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Once again, sorry for the confusion and the misleading/wrong info in the user manual.
Keep playing with the trim pots. Hopefuly you’ll find a setting that works for you.
Let me know if you have anymore questions.
I’m sorry for the confusion.
Thank you for pointing out this discrepancy between the Quaverato user manual and assembly manual.
The assembly manual is correct. The gain increases as you turn the gain trim pot counter clockwise. The tone trim pots are just the opposite, clockwise increases volume output.
These are 25-turn trim pots…so you probably won’t notice much change if you only turn it a little bit…at least with the gain trim pot. You just have to keep turning it until you hear the volume change. As you keep turning it, there will be one area that it really starts to change and you’ll notice it. You’re right, they don’t have any stops to them so once you get to the end of the pot’s 25 turns it starts making a little clicking sound as you turn it, indicating it’s not adjusting anymore.
You probably don’t need to unsolder the jumpers to reset the tone trim pots…just use your ears. It also may help to use “calibration mode” to set the tone trim pots. The gain trim pot can always be tested via test points 5 and 6, as long as the pedal is off.
Once again, sorry for the confusion.
Let me know if you have any more questions.
This sounds like either the PWM is leaking into the signal path or the power supply is noisy. First of all, try to switch power supplies to a liner type (instead of switch-mode)…make sure it’s rated for at least 100mA. See if this helps.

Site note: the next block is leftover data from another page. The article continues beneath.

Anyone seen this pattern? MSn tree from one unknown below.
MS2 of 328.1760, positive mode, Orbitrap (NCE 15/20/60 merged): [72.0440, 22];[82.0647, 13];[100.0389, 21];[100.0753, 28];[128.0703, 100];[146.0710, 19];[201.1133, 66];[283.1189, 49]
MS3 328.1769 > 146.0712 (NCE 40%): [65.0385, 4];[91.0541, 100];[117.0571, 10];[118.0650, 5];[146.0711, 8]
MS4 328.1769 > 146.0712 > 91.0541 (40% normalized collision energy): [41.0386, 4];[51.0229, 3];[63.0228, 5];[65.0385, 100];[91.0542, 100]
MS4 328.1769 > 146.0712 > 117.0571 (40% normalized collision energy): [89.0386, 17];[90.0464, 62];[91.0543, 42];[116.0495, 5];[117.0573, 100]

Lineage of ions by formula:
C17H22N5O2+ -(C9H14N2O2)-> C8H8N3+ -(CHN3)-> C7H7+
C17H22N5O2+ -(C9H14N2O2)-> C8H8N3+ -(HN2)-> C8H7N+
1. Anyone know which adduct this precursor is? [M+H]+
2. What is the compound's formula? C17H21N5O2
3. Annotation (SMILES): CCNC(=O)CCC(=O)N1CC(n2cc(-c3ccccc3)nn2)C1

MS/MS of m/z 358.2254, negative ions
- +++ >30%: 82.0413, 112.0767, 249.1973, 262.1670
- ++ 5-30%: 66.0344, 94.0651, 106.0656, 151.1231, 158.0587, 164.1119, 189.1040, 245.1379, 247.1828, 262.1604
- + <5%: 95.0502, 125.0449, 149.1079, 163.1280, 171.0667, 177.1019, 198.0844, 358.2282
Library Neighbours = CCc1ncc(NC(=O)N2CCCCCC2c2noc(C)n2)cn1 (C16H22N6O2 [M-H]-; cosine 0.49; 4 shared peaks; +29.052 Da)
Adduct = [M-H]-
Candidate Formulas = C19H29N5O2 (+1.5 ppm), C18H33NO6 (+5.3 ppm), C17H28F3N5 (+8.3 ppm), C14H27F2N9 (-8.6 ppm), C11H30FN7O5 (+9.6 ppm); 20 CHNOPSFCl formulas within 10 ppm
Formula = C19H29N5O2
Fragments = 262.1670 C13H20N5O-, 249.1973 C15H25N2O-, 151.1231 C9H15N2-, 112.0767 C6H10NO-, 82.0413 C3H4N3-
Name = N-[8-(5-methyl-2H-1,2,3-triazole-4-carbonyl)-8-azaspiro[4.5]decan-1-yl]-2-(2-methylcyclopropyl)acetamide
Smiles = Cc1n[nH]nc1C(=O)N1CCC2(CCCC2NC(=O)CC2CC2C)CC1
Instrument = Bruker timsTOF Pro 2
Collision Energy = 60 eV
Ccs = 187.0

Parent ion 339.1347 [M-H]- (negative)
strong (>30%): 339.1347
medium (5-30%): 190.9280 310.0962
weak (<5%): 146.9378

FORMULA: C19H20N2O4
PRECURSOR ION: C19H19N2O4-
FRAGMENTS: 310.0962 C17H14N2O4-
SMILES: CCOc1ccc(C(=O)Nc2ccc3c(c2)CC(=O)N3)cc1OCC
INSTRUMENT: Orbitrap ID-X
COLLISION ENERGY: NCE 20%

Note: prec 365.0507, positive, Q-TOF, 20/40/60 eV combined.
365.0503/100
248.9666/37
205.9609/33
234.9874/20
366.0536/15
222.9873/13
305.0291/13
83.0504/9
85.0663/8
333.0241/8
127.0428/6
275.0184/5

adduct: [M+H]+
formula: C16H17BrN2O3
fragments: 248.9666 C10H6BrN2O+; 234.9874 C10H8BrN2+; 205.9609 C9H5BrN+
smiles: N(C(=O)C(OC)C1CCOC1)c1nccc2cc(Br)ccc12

If the PWM is leaking into the signal path, this can usually be helped by adjusting the high and low trim pots down in volume. Also play around with the gain trim pot to adjust the ratio of high/low trim pot volume to gain trim pot volume. This noise should decrease as you get the trim pots set in a good ratio.
Thats good about the power supply.
Now, make sure you have clean solder joints.
Well, i’m glad to hear that something fixed the no noise issue. But since you don’t know what solved it, it may not actually be fixed and it may stop working again. The high pitched noise may be related to the same issue. Make sure your solder joints are very solid, fully connected and nothing is bridged. There are lots of things you could be getting this high pitched noise from. One of them is the power supply. You can try to use a battery to see if that would help, or a linear power supply (not switch mode) like the Boss PS series…basically anything with a heavy transformer in it. Another thing that could be causing the high pitched noise is the PWM signal leaking into the audio signal. Since this noise is adjustable with some controls, this is probably what it is. Hopefully cleaning up your solder joints will help with this. Lowering the volume of both the high and low signal paths may also help with this.
Keep me posted about your solder joints.